Environmental campaigners are taking the government to court for failing to stop chicken farm manure from polluting one of the UK’s most important rivers for wildlife.
The River Wye flows for 150 miles, largely along the border of England and Wales.
But the area has seen rapid expansion of poultry production in recent years, with 20 million birds being raised at any one time.
Campaign group River Action accuses the government’s Environment Agency of failing to enforce laws designed to protect waterways from agricultural activity.
It denies the claim.
Lawyers for the campaigners will tell a judicial review at the High Court in Cardiff that farmers have been allowed to dispose of excessive amounts of chicken manure on their land – far more than crops or other plants could possibly absorb – which then leaks into surrounding streams.
Charles Watson, founder of River Action, told Sky News: “If you were building cars and were allowed to do that with all your waste it would be an appalling scandal.
“That’s what’s happening on the Wye.
“Industrial waste is being dumped into nature and it has been done at such a level that it is now causing an ecological disaster. It has got to stop.”
Chicken manure is rich in phosphorus and nitrogen, vital nutrients for growing crops.
But at high concentrations in the wrong place, such as a river, the chemicals can trigger rapid growth of algae, which suck oxygen out of the water and shut out light. In effect, other plant and animal life is suffocated.
Analysis by scientists at Lancaster University has shown that about two-thirds of the 3,000 tonnes of phosphorus reaching the River Wye each year come from agriculture.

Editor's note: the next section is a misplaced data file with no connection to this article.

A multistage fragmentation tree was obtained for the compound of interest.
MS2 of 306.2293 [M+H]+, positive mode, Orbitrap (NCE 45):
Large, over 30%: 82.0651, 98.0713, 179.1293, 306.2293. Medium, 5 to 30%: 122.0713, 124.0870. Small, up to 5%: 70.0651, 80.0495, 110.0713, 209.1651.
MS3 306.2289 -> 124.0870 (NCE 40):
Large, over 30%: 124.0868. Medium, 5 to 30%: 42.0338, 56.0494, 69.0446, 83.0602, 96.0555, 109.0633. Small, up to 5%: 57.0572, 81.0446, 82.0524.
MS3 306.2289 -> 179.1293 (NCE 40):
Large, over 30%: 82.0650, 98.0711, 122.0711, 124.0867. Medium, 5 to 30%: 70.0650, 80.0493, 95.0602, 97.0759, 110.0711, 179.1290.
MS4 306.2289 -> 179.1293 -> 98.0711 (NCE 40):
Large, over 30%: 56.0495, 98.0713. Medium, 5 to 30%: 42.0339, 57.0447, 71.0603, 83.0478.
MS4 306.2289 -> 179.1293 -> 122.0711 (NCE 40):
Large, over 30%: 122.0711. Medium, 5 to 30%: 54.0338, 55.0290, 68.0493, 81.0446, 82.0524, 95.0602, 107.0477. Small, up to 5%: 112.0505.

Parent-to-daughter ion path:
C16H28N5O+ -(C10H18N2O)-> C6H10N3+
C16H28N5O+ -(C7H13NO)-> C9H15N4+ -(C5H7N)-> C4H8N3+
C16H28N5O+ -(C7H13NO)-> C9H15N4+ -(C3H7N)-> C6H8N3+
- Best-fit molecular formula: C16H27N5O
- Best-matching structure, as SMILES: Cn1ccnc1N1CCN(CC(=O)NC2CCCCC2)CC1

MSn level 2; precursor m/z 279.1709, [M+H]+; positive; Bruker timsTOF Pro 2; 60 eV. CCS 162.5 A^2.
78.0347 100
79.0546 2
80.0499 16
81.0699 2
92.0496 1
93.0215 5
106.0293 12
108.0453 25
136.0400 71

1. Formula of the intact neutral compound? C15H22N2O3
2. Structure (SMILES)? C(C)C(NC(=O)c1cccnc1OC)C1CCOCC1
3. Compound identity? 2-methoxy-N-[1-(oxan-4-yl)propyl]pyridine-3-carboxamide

Their report recommended a reduction in poultry production in the area and said manure should be taken out of the area for disposal.
The River Wye is one of the UK’s most highly protected rivers because it is so important for wildlife. It is designated as a special area of conservation and a site of special scientific interest.
But Natural England now classifies the river’s health as “unfavourable and declining” with sharp reductions in salmon, crayfish and plant life.
Angela Jones has been swimming in the river for decades – and runs an outdoor adventure business.
She noticed a sharp decline in water quality six years ago, soon after chicken farms began to expand in the area.
“I started finding my eyes and throat would burn,” she told Sky News. “You used to be able to look at the different colours in stones below and spot fish a long way off.
“It’s just brown slime now.”
At the heart of the judicial review is the government’s 2018 Farming Rules for Water which should protect the river.
The Environment Agency said that between the beginning of April and the end of December last year it carried out 493 farm inspections and issued 285 improvement orders in the area of the River Wye and its tributaries.
In a statement it said: “We are unable to comment on ongoing legal proceedings.
“Anyone caught breaching environmental laws faces enforcement action, up to and including prosecution.”
But it’s understood that no farmers have been prosecuted in the river’s catchment area for breaking the rules.
The judicial review is expected to last two days with a judgement at a future date.